The industry benefited from cash-strapped consumers who reached for its products during the recession
Los Angeles, CA (PRWEB) September 03, 2012
The effects of the recession – namely, declining per capita disposable income – did little to hurt the Prepared Soups Production industry. In fact, demand for the industry's products experienced a relatively strong boost in 2008 and 2009 as American consumers shied away from eating at restaurants. As a result, industry revenue grew 1.6% and 1.7% during the respective recessionary years. This climb has resulted in revenue increasing at a five-year average annual rate of 1.0% to $4.7 billion by the end of 2012, according to IBISWorld industry analyst Nikoleta Panteva. Still, the long-term trend for soup makers has been decline. As consumers regain their purchasing power, they are expected to return to restaurants, limiting the industry's opportunities. In 2012, Revenue will grow only 0.5%. Profit (earnings before interest and tax) has also remained constrained due to the ever-increasing price of vegetables, which represent a key input in soup. Furthermore, during the recession, consumers opted for value-priced soups, suppressing the industry's profit margins even further. While profitability has turned around, it is not anticipated to make any significant gains as the price of inputs increases and consumer demand diminishes.
The Prepared Soups Production industry has also contracted over the past five years, further signaling its decline, Panteva says. Large companies, like major players the Campbell Soup Company and General Mills, benefit from vertical integration and well-established brands while small soup producers have suffered from the mounting internal and external competition. Nevertheless, those that focus on health-conscious, organic or diet-friendly options are set to fare significantly better than their less specialized competitors.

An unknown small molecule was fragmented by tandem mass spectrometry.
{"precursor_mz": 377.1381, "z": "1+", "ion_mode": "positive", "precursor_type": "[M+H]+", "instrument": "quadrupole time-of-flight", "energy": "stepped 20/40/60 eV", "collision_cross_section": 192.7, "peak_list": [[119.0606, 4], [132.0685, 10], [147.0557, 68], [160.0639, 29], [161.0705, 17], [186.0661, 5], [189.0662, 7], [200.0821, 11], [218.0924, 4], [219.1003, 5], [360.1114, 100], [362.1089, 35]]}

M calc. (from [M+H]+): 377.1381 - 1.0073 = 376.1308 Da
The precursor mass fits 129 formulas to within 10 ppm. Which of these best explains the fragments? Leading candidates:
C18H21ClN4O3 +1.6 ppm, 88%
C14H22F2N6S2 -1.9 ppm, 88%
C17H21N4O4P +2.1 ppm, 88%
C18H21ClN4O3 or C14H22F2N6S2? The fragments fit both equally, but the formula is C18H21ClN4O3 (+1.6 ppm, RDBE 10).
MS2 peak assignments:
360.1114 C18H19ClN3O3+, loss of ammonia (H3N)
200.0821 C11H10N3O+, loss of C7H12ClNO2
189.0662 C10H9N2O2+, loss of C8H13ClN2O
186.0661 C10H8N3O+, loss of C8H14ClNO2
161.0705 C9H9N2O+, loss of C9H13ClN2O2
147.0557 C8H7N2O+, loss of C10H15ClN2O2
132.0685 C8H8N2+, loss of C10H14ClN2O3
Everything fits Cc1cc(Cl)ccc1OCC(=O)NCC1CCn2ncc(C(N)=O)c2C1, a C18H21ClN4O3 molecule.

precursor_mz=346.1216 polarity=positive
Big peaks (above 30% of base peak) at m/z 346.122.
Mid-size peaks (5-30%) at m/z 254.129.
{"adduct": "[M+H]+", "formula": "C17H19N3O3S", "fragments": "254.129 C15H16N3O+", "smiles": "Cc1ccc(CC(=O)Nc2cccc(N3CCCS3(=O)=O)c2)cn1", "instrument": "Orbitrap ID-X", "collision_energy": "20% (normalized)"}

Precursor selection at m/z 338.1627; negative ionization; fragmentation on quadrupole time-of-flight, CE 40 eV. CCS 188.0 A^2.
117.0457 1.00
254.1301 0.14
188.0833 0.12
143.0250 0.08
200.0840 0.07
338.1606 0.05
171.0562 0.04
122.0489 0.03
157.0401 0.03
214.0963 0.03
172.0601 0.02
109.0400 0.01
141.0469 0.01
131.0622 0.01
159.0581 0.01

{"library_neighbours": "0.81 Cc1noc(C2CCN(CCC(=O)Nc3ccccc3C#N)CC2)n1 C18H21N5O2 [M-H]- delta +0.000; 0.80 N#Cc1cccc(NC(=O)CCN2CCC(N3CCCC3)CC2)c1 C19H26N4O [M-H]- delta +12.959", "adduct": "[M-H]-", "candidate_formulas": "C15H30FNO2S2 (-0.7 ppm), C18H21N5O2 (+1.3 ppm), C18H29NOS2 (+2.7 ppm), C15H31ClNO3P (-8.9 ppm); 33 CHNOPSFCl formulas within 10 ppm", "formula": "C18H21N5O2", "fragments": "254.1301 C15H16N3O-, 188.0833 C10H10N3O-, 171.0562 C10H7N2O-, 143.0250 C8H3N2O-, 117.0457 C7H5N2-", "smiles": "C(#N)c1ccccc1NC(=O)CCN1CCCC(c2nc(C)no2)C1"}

As the economy chugs into recovery, the Prepared Soup Production industry is set to continue its decline. Consumers, armed with deeper pockets, will be more likely to visit restaurants than to consume prepared soups for lunch, hurting the industry's performance. Over the five years to 2017, industry revenue is forecast to decline. The one bright spot for the industry will remain the niche market, where operators can specialize in higher-value health-conscious soup options that will mount in demand over the outlook period. The Prepared Soups Production industry has a moderate level of concentration with the top four firms accounting for more than half of its total revenue in 2012. Although these companies typically rely on acquisitions and mergers to expand their dominance within the market, they have not completed any major acquisitions relating to soup production during the past five years. As a result, their share of the market has stayed relatively constant from 2007 to 2012. However, the number of firms has been declining during the five years to 2012 because the majority of companies in this industry are smaller, private label brands that are unable to compete with major brands such as Campbell's Soup Company. Small firms that are able to find a place in the market typically serve niche markets. Consequently, such players generate a much smaller proportion of revenue. For more information, visit IBISWorld’s Prepared Soups Production in the US industr y report page.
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IBISWorld industry Report Key Topics
This industry purchases vegetables and processes them with other ingredients to create prepared soups. The soup segment consists of dry canned soups, wet soups, broth and bouillon cubes. The products are then packaged and sold to supermarkets, grocery stores and restaurants.
Key External Drivers
Industry Life Cycle
Products & Markets
Products & Services
Globalization & Trade
Market Share Concentration
Key Success Factors
Cost Structure Benchmarks
Barriers to Entry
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